Achoe (pronounced Osh-way) is a tall, very dark woman with a lightning
smile and has, she tells me, “great skill at dance. Back in Sudan I was a very
good dancer,” she says.
We are listening to a station that seems to pipe in Reggae and Hip Hop 24/7
and Achoe could happily dance as long. She laughs and says something in her
dialect to her friend in the back seat. I try to crack the typical American
joke about how white guys can’t dance or jump.
“It doesn’t matter your skin color. Everybody has things they can do,” she
Isn’t that true.
I was visiting Clarkston, Georgia, for the first time. In my year as a
staff writer for a local newspaper (going on six years ago), I’d known of the
international community just down the highway from our office off Flowers Road,
but I’d never gone there—save for a quick trip to pick up Chinese food. Only a
few weeks ago, though, I spent five days with an organization based in
Clarkston called Friends of Refugees.
Through Pat Maddox (called Ms. Pat by people in the community), the founder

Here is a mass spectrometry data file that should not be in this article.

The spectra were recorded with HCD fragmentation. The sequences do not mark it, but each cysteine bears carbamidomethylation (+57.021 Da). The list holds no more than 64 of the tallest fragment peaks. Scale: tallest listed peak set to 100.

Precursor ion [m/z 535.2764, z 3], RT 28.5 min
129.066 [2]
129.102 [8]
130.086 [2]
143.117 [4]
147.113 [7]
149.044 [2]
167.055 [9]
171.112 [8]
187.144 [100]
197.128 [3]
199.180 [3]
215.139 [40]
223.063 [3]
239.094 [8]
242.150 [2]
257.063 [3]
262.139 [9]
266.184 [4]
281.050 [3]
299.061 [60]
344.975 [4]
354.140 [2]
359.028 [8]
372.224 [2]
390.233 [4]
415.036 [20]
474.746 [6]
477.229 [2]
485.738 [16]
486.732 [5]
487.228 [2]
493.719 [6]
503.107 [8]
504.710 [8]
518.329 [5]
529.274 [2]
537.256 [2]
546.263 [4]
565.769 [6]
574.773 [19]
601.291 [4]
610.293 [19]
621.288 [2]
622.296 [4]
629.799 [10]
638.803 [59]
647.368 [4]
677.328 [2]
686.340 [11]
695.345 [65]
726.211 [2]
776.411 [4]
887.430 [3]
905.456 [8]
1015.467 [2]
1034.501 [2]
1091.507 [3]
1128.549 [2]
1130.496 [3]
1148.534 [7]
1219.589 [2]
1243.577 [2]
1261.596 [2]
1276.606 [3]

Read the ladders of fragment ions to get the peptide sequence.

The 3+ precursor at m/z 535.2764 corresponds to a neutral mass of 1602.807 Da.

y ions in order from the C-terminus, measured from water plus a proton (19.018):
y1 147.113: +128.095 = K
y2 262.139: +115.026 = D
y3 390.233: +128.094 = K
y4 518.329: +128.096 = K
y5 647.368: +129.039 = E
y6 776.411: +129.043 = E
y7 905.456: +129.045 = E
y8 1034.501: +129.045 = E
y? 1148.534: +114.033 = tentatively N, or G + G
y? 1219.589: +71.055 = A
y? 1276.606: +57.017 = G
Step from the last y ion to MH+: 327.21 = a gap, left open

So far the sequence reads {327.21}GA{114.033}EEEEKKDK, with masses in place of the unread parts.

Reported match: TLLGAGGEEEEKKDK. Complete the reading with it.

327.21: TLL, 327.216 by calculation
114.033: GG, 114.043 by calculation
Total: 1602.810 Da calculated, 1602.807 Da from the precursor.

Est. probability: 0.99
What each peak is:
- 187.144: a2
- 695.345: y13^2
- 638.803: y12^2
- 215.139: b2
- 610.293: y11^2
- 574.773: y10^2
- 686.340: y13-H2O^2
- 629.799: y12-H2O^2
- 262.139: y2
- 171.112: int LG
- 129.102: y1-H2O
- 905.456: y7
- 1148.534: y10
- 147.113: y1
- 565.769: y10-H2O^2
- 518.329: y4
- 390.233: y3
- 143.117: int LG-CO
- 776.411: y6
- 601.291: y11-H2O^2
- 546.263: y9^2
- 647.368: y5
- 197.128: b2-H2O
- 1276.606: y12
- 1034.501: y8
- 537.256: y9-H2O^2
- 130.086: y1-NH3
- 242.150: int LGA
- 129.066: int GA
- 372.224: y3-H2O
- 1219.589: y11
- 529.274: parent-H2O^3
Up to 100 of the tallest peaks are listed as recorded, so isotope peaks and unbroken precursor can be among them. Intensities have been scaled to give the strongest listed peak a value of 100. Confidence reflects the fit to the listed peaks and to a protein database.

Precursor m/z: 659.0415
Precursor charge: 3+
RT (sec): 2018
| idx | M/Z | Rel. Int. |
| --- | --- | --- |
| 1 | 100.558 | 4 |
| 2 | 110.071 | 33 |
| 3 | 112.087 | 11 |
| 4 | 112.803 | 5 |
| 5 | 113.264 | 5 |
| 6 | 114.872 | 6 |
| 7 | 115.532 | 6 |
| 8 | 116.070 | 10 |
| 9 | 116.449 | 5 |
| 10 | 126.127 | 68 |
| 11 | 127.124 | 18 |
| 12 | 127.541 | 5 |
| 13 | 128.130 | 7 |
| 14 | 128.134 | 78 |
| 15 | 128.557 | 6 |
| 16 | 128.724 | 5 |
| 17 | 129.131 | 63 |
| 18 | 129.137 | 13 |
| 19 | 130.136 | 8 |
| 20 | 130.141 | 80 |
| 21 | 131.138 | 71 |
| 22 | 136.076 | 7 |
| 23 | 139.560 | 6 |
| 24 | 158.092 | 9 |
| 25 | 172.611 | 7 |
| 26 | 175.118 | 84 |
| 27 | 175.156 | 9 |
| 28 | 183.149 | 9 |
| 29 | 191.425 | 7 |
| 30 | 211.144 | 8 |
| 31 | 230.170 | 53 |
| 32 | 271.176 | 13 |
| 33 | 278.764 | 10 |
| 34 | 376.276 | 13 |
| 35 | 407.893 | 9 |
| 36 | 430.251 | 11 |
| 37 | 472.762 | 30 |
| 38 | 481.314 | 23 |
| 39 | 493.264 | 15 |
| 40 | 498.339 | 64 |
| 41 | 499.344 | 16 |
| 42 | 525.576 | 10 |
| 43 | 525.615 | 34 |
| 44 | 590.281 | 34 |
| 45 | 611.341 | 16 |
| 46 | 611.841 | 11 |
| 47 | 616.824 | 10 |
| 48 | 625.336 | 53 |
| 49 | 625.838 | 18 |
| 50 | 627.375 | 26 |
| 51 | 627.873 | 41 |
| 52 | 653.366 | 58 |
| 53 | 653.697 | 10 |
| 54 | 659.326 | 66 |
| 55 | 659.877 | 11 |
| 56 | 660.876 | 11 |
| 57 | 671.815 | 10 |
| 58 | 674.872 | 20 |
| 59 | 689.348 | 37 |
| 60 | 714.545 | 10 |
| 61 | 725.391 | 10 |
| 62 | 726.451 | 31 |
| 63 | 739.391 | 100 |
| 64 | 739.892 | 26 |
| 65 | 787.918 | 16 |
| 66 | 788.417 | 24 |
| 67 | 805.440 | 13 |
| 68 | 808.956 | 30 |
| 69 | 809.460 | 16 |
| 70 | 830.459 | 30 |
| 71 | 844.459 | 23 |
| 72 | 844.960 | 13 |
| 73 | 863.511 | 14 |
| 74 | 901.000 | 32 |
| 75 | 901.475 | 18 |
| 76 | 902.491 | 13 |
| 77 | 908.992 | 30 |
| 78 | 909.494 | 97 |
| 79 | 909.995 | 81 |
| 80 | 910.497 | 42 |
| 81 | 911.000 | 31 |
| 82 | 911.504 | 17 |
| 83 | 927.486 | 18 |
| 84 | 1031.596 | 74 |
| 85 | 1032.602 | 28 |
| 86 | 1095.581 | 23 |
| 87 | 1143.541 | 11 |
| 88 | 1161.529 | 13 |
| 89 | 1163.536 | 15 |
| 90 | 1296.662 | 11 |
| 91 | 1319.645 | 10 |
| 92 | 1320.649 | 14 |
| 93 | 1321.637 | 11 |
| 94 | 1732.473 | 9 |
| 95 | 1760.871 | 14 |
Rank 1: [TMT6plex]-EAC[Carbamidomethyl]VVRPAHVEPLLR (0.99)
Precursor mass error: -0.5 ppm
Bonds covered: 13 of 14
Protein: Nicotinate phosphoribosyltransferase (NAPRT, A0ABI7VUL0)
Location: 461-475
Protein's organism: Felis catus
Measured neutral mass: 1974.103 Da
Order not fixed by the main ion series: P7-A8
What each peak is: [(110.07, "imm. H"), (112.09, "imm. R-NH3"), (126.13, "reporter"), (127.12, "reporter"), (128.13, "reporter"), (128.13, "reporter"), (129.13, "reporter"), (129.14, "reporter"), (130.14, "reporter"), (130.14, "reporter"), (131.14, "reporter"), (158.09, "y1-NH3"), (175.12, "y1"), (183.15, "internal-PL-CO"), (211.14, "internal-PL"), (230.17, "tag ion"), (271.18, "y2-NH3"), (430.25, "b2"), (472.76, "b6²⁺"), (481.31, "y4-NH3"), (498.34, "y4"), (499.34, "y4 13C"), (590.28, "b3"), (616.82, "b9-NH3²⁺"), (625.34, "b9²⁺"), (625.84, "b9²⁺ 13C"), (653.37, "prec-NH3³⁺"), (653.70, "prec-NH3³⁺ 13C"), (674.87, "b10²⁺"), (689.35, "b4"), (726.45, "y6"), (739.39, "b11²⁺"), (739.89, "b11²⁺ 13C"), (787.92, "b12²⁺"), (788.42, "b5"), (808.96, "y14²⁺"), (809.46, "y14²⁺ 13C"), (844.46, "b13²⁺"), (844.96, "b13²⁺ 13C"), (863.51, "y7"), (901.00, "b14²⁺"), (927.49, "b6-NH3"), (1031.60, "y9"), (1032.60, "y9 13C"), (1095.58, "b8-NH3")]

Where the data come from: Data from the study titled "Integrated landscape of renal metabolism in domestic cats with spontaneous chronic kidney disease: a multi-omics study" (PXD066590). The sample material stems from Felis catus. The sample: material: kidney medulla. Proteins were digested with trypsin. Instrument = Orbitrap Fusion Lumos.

of this small but connected organization, I met Afghan families driven here by
the Taliban. I tutored bright and happy third graders from Sudan. I helped
distribute food to Iranians and Afghanis in the kitchen of Clarkston
International Bible Church. I also sat in English for Speakers of Other
Languages (ESOL) classes where men and women from African, Middle Eastern,
Eastern European and Asian countries all sat in one tiny room trying to learn
the question “Do you like bananas?”
Which perhaps is a question similar to the questions we, the Church, should
be asking. What do you like? Where do you live? Help me speak your language. In
this issue of On Mission we hope to address this idea of learning the language
of our continent’s cultures. How can we present the gospel in a way that people
can understand it at their location in life—whether a refugee driven from a
war-torn nation or a worker on an oil rig in Wyoming? How can we be Christ and
share His gospel in a way that makes the Word become flesh in someone’s life
and hopefully in a way that they can share it with their own
As Achoe says, we all have something we can do. There’s always some way to
connect with the people around us in a way that addresses the culture to which
they belong. Whether in an ESOL class or in line to catch a bus, networking for
evangelism starts with a heart for evangelism seeking to share with the very
heart of the lost.
Adam Miller, associate editor
A Southern Baptist Convention entity supported by the Cooperative Program and theAnnie Armstrong Easter Offering® ©Copyright 2013 North American Mission Board, SBC